B2B marketing triumphHow David defeated Goliath

This is the story of how a small tech firm took a stand against the giants of the industry—and won.

 

Read on for a great example of what “marketing strategy” can mean in the Business to Business space…

 

In the early 2000s, Chordiant was competing in the CRM software space with the likes of Oracle, Siebel, and SAP. In terms of revenue, Chordiant was hundreds of times smaller than those brands, with a budget and market presence to match. They were very much like the young hero in David and Goliath; on the face of it, they didn’t stand a chance.

 

But they had a few aces up their sleeve. They had the agility of a start-up. In many scenarios, their products were smarter than their competitors’. And they had a cunning plan.

 

They decided against competing with the CRM “Goliaths” on the normal terms. They knew they couldn’t win by outspending at industry events or competing on CRM search terms.

 

Aly Richards, former EMEA Marketing Director of Chordiant, now CEO of Odyssiant

They decided to create a new market; a niche where they could thrive. Aly Richards was EMEA Marketing Director at the time. We spoke to her about where the idea came from:

 

“We knew that the CRM market was saturated, and we knew that our technology wasn’t the same as that provided by the bigger players.

 

“Our competitors were providing software that consolidated customer data and made it easy to access. Our software went a step further than that. It helped people make better decisions—and it automated actions if certain criteria were met.

 

“We didn’t want to go too far away from the ‘CRM’ label, because people would be left wondering what we were selling, but we did want to signal our difference.”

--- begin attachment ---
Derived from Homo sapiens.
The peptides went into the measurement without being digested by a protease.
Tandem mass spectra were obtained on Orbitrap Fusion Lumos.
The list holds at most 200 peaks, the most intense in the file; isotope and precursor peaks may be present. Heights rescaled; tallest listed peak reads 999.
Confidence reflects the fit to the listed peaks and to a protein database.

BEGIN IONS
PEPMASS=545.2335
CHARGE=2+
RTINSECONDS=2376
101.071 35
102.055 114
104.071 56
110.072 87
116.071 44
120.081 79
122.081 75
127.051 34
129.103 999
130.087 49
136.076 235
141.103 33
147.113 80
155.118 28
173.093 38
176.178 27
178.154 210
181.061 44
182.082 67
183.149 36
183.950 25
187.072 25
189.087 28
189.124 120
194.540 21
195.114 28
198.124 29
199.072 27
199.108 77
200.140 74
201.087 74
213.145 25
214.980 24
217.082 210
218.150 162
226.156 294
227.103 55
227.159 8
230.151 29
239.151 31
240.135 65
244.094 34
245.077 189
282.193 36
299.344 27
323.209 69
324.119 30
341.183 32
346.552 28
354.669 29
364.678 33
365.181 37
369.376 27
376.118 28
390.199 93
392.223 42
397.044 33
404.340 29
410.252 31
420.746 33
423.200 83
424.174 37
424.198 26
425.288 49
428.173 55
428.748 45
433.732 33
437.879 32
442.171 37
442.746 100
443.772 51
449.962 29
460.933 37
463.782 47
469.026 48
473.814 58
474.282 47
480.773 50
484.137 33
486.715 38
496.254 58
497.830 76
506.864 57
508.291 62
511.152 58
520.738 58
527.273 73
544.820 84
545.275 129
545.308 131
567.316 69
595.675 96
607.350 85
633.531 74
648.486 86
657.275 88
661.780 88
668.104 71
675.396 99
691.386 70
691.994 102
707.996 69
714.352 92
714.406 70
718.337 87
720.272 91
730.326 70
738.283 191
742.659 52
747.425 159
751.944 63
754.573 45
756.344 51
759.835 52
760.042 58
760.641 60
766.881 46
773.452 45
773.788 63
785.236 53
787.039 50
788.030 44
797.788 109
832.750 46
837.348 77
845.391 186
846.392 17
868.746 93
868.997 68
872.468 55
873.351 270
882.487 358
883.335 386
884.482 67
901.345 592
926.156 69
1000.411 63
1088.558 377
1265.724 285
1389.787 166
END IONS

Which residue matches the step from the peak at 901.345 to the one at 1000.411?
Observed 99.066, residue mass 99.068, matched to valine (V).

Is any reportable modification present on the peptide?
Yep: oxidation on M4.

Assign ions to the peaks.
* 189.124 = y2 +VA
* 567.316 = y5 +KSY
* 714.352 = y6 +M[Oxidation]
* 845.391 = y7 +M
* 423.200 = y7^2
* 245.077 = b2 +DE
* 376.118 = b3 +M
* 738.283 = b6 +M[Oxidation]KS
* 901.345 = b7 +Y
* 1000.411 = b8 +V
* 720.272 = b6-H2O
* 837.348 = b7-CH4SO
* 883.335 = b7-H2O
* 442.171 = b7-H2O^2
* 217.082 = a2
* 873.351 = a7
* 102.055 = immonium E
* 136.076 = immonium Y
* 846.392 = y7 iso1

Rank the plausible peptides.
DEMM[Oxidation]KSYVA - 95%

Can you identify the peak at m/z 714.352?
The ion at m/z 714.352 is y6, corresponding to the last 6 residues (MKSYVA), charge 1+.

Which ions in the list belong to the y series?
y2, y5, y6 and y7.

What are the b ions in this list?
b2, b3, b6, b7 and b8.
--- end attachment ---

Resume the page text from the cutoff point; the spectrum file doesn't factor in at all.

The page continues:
Slingshot to a new market

 

According to Aly, “people were just beginning to talk about customer experience management (CEM). This felt like it was the logical next step after CRM, but no-one had really started to own that space.”

 

Chordiant’s marketing team went on to do just that.

  • They worked with Cranfield School of Management and Henley Business School to create the first customer experience maturity model, based on research from hundreds of organizations. This helped Chordiant generate around 600 leads per month.
  • They created a customer advocacy program to showcase early adopters, such as O2.
  • They also repositioned the brand to support the new CEM messaging—updating their website and changing the strapline on their logo from “The unifying CRM solution” to “The Customer Experience Company.”

 

Chordiant was the first to run an event dedicated to CEM. The Customer Experience Management Summit was co-sponsored by IBM and Accenture and attended by over 70 senior executives.

 

“The Summit was a great success,” explained Aly. “We used it to launch our vision for CEM and it was packed with prospects.

 

“The combination of the report and the event helped establish CEM as a market in its own right. It gave us a story to lead with. Rather than starting the conversation by talking about our brand values or the ROI we could offer, we started by talking more generally about a topic we knew our prospects were engaged with—customer experience.”

 

A success story

 

All this changed perceptions of Chordiant. They were no longer a small, borderline player in CRM. They were market leaders in a fast-growing sector.

 

Another result of the Summit’s success was a lift in Chordiant’s share price. Suddenly, they were hot property and, in 2010, Pegasystems snapped them up.

 

Today, Aly is the CEO of Odyssiant, a next-generation content marketing platform. Components including Odyssiant’s Next-Best-Content AI engine have helped marketers increase sales-ready leads by 10 times.

 

At a time when so much B2B marketing talk is about short-term tactics, technology, and trends, it’s refreshing to look back at a story that shows a well-planned strategy delivering results. For more thoughts on this topic, have a flick through our SlideShare on making B2B marketing indispensable.

 

 

By Paul Everett | May 28, 2018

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